Tuesday, January 18, 2011

Across the Border: Newtown: Art and Culture: Will Coles Exhibition

I have never written about the neighbourhood of Newtown before, because I have tried to confine this blog to Darlinghurst and its four or so neighbouring suburbs. Newtown is about three suburbs southwest of Darlinghurst as the crow flies, and six train stops (and two trains) away from Kings Cross. 
But there have been many times I have longed to write about Newtown and its fantastic clothing shops, endless cafes and excellent street art. And like Darlinghurst, Newtown also has a rich history. 
One of the most interesting historical stories is that of resident Eliza Donnithorne, who lived in Newtown from the 1840s and who was said to be the inspiration for Miss Havisham, the bride left at the altar in Charles Dickens's 1860 novel Great Expectations. 
I should also mention that Newtown has quite a few good pubs. 
Anyway, I finally hit upon a My Darling Darlinghurst-Newtown connection, which is why I am writing this post.
One of the most popular stories on this blog is a street art post from October 26 titled, Concrete Penis Gun. It featured the concrete sculpture pictured above, by artist Will Coles, which I found stuck to the wall of the old Darlinghurst Gaol.
I like to think it made the top three posts of ''all time'' because Coles's work is witty and finely executed, but I really suspect it's to do with the word penis in the blog title. Ah, penis. People must google that word all the time.
So I thought, considering it was such a well-visited post that My Darling Darlinghurst readers would like to know that Coles's work will be featuring in a new exhibition that opens this Saturday at the Wilson Street Gallery in . . . Newtown.
Coles's show, Tom of Blokeland, will run alongside an exhibition of works by Melbourne artist Melanie Fizmaurice, The Explorer.
The gallery's website features this excellent portrait of Coles:

And this excellent picture of one of his works:

This is not a Bomb, cast aluminium cement, by Will Coles, 2010.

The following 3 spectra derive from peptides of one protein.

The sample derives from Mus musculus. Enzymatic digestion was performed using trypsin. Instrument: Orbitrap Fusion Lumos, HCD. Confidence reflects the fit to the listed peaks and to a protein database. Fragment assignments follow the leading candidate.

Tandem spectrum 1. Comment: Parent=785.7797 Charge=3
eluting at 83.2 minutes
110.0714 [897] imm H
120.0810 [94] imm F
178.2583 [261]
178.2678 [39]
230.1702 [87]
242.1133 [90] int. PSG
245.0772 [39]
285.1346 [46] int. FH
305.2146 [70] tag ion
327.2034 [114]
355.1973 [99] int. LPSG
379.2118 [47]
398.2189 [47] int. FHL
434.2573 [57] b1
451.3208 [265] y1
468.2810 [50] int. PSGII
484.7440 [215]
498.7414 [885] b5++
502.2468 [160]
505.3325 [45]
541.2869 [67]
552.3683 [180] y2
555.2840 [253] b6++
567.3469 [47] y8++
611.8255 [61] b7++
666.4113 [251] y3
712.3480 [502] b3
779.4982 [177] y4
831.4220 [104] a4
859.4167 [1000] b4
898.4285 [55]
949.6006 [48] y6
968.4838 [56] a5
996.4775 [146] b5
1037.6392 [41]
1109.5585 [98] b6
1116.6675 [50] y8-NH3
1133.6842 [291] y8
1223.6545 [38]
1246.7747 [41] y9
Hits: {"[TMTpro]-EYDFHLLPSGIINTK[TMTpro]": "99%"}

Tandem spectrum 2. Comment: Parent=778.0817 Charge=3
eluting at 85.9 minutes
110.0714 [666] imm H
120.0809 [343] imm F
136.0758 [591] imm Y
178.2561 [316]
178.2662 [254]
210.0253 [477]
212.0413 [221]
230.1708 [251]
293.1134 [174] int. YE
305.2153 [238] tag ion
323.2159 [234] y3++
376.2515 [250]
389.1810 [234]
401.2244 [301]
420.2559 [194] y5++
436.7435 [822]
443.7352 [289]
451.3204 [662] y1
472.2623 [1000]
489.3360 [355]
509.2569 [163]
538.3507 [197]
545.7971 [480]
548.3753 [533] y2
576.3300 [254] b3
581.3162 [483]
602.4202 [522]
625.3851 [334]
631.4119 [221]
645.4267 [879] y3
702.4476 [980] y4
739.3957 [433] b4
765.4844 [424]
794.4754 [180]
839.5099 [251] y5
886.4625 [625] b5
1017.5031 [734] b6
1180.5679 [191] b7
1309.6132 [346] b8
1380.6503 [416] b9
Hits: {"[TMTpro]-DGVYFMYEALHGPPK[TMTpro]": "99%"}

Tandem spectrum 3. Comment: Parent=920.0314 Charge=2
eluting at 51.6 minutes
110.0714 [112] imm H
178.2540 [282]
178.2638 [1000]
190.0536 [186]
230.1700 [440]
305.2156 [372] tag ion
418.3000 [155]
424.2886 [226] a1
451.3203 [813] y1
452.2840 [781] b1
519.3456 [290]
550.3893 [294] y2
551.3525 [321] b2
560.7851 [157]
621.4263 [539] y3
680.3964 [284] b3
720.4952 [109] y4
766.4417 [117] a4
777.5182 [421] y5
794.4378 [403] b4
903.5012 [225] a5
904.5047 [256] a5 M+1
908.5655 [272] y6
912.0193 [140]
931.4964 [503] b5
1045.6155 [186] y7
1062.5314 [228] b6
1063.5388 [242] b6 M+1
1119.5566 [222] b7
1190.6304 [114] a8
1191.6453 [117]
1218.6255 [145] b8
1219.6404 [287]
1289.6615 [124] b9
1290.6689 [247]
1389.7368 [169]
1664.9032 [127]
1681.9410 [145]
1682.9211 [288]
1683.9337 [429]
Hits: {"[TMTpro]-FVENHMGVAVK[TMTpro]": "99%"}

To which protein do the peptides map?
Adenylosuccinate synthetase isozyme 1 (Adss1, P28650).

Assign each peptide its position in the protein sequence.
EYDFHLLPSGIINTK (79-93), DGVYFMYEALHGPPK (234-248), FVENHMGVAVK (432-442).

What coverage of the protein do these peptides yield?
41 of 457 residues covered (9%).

And the website also includes a press release about the joint exhibition, which opens with a word from the gallery's director Janet Clayton:

''In 2011 we place our confidence in the future, launching two artists whose attitude and intellect reflect the frustration and hopes of those who must live over the next few decades with the consequences of yesterday's and today's mistakes.''

Later, Ms Clayton describes ''the pretension of art (as) just some of the fodder for (Coles's) keen jibes.''
Rather ironic, don't you think?
Sometimes - not all the time - I think it's best to just look at art, rather than write about it, or have someone explain it to you. Ignore the gallery directors and listen to the artists, I say. Wisely, Coles makes no comment in the press release. Make sure you visit this show soon, as it only runs for a short time.
UPDATE: Coles's work will also be included in two group shows - that incidentally have the same title - at galleries closer to Darlinghurst, opening this week:

Sculpture 2011, runs from January 19 to February 12
Brenda May Gallery
2 Danks Street
Waterloo NSW 2017
02 9318 1122

Sculpture 2011, runs from January 20 to February 13
Global Gallery
5 Comber Street
Paddington NSW 2021
02 9360 5728

Tom of Blokeland, by Will Coles runs from January 22 to February 6
Wilson Street Gallery
5/30-34 Wilson Street
Newtown NSW 2042
02 9516 3144

While I am on the topic of Newtown, I should also mention a brilliant website devoted to the suburb, developed by the talented archivists at the City of Sydney Archives.
The Newtown Project features maps, history, biographies and loads of other fascinating bits of information about the suburb. 
There is a great feature called A Short History of the Streets of Newtown, which alphabetically lists all the streets in the suburb with a brief explanation of how they came to be named.
O'Connell Street, for example, was named after Lieutenant-General Maurice O'Connell, the son-in law of Governor William Bligh, who was captain of the ship during the famous mutiny of HMAS Bounty. 
There is also a brilliantly researched biography by Matt Murphy about Eliza Donnithorne aka Miss Havisham.
The Newtown Project is a must read for the neighbourhood's residents who are also asked to contribute their own stories to the site. It is also interesting reading for anyone curious about Sydney history, its inner suburbs or its people. 
I was also excited to learn that archivist Naomi Crago included a link to My Darling Darlinghurst on the site, even though my blog has nothing to do with Newtown. Well, until this post, that is. 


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